An Israeli billionaire who is the 80th richest man in the world has quit Harvard’s executive board in protest of the school’s leaders’ response to the attacks by Hamas on Israel—the latest development in a fierce debate over the unfolding war that has roiled the university.
Israeli billionaire Idan Ofer and his wife Batia told CNN on Friday that their “faith in the University’s leadership has been broken” and that they “cannot in good faith continue to support Harvard and its committees.” The couple had sat on the executive board of Harvard’s Kennedy School of Government.
It’s the latest development at the Ivy League university, where many have criticized its response to a student statement from a pro-Palestine group that held Israel “entirely responsible for all unfolding violence.”
The letter, published by a number of pro-Palestine student groups called the Palestine Solidarity Committee, read: “Today, the Palestinian ordeal enters into uncharted territory. The coming days will require a firm stand against colonial retaliation. We call on the Harvard community to take action and to stop the ongoing annihilation of Palestinians.”
The statement initially included the names of approximately 30 student organizations, which were later removed to protect the safety of the students involved, the group said.
Harvard University president Claudine Gay distanced the school from the student statement on Tuesday, saying, “I condemn the terrorist atrocities perpetrated by Hamas. Such inhumanity is abhorrent, whatever one’s individual views of the origins of longstanding conflicts in the region.” She added, “While our students have the right to speak for themselves, no student group — not even 30 student groups — speaks for Harvard University or its leadership.”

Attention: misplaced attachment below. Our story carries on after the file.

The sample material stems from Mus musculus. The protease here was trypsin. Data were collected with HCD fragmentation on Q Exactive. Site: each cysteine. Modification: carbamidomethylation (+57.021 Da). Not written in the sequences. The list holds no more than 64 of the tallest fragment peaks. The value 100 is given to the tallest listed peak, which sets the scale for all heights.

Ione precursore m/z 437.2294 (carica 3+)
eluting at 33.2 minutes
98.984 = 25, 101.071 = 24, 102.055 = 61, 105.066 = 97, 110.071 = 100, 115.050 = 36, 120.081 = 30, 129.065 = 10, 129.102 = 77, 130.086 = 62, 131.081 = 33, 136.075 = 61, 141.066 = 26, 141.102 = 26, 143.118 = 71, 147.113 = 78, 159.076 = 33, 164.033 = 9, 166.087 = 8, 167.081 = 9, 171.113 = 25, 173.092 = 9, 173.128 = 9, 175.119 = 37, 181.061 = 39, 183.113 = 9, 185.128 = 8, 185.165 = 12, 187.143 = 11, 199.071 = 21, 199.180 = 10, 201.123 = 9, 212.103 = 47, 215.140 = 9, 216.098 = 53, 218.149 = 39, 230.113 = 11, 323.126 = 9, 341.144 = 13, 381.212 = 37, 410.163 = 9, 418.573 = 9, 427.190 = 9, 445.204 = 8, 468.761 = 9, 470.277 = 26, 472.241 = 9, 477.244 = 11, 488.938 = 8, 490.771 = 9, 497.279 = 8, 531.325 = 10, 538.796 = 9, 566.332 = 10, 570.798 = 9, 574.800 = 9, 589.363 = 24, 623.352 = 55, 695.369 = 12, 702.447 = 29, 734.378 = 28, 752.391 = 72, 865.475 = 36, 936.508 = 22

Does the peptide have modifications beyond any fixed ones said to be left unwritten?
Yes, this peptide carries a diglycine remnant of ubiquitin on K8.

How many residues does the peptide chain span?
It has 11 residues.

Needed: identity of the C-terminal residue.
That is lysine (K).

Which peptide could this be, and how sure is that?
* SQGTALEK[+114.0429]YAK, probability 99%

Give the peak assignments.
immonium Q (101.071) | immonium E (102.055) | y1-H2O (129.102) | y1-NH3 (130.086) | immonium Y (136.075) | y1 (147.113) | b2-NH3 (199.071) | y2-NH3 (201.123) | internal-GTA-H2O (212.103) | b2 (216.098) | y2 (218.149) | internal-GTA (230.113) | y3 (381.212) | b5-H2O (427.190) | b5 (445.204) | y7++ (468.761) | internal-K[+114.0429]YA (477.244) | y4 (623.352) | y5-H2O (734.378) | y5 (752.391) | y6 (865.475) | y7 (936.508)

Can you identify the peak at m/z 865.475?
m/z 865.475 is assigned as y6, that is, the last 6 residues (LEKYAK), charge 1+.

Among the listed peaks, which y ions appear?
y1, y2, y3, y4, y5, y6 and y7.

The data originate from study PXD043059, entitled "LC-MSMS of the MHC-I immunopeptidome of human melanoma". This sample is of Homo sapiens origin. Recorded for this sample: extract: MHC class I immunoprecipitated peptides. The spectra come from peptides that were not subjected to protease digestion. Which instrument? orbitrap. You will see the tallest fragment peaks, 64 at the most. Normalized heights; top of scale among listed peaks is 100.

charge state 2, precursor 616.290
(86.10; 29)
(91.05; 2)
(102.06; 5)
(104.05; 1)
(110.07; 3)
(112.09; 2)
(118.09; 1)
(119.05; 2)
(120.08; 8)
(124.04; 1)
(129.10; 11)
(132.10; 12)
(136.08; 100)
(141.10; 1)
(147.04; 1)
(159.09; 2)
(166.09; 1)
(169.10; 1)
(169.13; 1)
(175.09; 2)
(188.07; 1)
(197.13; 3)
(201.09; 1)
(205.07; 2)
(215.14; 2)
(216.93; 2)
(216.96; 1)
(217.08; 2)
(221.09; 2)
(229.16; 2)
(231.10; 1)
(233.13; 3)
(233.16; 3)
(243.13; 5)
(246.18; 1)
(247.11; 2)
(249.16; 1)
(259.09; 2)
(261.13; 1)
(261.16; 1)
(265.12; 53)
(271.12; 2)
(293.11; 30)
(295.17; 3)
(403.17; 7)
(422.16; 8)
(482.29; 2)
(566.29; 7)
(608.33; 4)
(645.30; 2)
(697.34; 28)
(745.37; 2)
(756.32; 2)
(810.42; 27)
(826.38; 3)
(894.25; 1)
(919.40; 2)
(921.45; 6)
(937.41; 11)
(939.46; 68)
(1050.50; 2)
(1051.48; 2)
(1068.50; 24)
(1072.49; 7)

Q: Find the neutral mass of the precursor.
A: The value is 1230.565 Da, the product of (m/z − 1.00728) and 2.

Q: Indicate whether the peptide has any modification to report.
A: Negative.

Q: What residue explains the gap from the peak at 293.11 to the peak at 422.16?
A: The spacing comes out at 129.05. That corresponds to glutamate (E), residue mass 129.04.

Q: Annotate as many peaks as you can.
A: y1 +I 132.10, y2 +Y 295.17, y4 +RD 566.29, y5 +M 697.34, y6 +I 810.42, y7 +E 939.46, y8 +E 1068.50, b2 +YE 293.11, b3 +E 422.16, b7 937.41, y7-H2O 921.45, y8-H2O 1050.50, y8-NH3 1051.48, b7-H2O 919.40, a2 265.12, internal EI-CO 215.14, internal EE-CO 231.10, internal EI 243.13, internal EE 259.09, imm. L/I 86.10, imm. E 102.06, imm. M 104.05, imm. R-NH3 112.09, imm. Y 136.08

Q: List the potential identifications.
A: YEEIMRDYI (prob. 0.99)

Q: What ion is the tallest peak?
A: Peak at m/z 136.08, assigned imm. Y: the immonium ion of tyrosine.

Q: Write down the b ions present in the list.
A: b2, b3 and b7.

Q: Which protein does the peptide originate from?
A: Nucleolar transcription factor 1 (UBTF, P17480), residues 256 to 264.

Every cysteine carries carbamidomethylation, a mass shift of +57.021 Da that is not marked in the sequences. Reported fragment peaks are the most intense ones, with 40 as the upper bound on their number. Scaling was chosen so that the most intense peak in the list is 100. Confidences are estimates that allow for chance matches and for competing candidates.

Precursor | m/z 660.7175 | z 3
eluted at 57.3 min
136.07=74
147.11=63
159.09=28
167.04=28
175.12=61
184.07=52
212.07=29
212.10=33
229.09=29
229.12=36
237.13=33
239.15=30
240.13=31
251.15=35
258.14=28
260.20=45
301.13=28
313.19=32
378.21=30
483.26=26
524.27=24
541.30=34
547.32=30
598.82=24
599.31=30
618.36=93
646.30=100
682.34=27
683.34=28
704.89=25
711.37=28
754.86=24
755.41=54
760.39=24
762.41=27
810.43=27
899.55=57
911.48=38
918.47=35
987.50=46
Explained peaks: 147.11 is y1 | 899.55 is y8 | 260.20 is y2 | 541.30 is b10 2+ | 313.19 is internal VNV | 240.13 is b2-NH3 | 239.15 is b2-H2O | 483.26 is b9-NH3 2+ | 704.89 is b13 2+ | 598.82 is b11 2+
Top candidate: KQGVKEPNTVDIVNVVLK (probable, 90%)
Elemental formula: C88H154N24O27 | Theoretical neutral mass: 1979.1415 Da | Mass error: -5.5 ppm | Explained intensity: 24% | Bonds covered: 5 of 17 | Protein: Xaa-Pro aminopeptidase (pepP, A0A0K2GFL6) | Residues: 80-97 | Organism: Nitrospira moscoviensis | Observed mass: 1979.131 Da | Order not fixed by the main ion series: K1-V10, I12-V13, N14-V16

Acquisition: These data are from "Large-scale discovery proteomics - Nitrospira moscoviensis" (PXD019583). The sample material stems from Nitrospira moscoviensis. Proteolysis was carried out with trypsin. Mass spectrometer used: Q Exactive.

But that wasn’t enough for the Ofers, who said their decision to resign from the board “has been precipitated by the lack of clear evidence of support from the University’s leadership for the people of Israel following the tragic events of the past week, coupled with their apparent unwillingness to recognize Hamas for what it is, a terrorist organization.”
“We denounce those who seek to place blame on the people of Israel for the atrocities committed by the terrorist organisation, Hamas,” they said.
Idan Ofer, who has a net worth of nearly $20 billion, made his fortune through his majority stake in Israel Corp., a chemicals, energy, and shipping conglomerate. His father, Sammy Ofer, was once Israel’s richest man, according to Forbes.
“With so much disinformation being spread by social media it is essential that the world’s great institutions speak with a clear and unequivocal voice at this critical time,” the Ofers said.
Turmoil at Harvard
The Ofers’ response is the latest in a string of controversies that has roiled the Ivy League school since the Saturday attack on Israel by the Palestinian militant group Hamas. The attack and Israel’s fierce retaliation has led to heavy fighting that has killed more than 2,000 people on both sides.
Some human rights groups and pro-Palestine groups have expressed support for the Palestinian people, drawing a distinction between the 2 million civilians living in Gaza, who have been under an Israeli blockade for 16 years, and the militant Hamas group, which controls the area and which the U.S. considers a terrorist organization. To this, Israel hawks have responded with outrage, with some equating support for Palestinians with support for terrorists.
Bill Ackman, the billionaire founder of Pershing Square Capital Management, on Wednesday demanded that Harvard reveal the names of the students who signed the pro-Palestine letter, saying he—and other high-profile CEOs—wanted to see the names so that “none of us inadvertently hire any of their members.”
The following day, The Harvard Crimson reported that a so-called “doxxing” truck drove through campus with a digital billboard titled “Harvard’s leading antisemites” that showed names and faces of the students supposedly associated with the letter. Some students have said they were mistakenly named and their organizations signed the letter without their knowledge.
The stunt itself has incited criticism for overreach. Harvard economics professor Jason Furman, who was previously an economic advisor to President Barack Obama, condemned the display, writing on X that “two wrongs do not make a right.” Harvard Hillel, the school’s Jewish student organization, also denounced the truck incident and “any attempts to threaten and intimidate” students involved with the statement.
“We will continue to reject the PSC’s statement in the strongest terms — and demand accountability for those who signed it,” Hillel wrote. “But under no circumstances should that accountability extend to public intimidation of individuals.”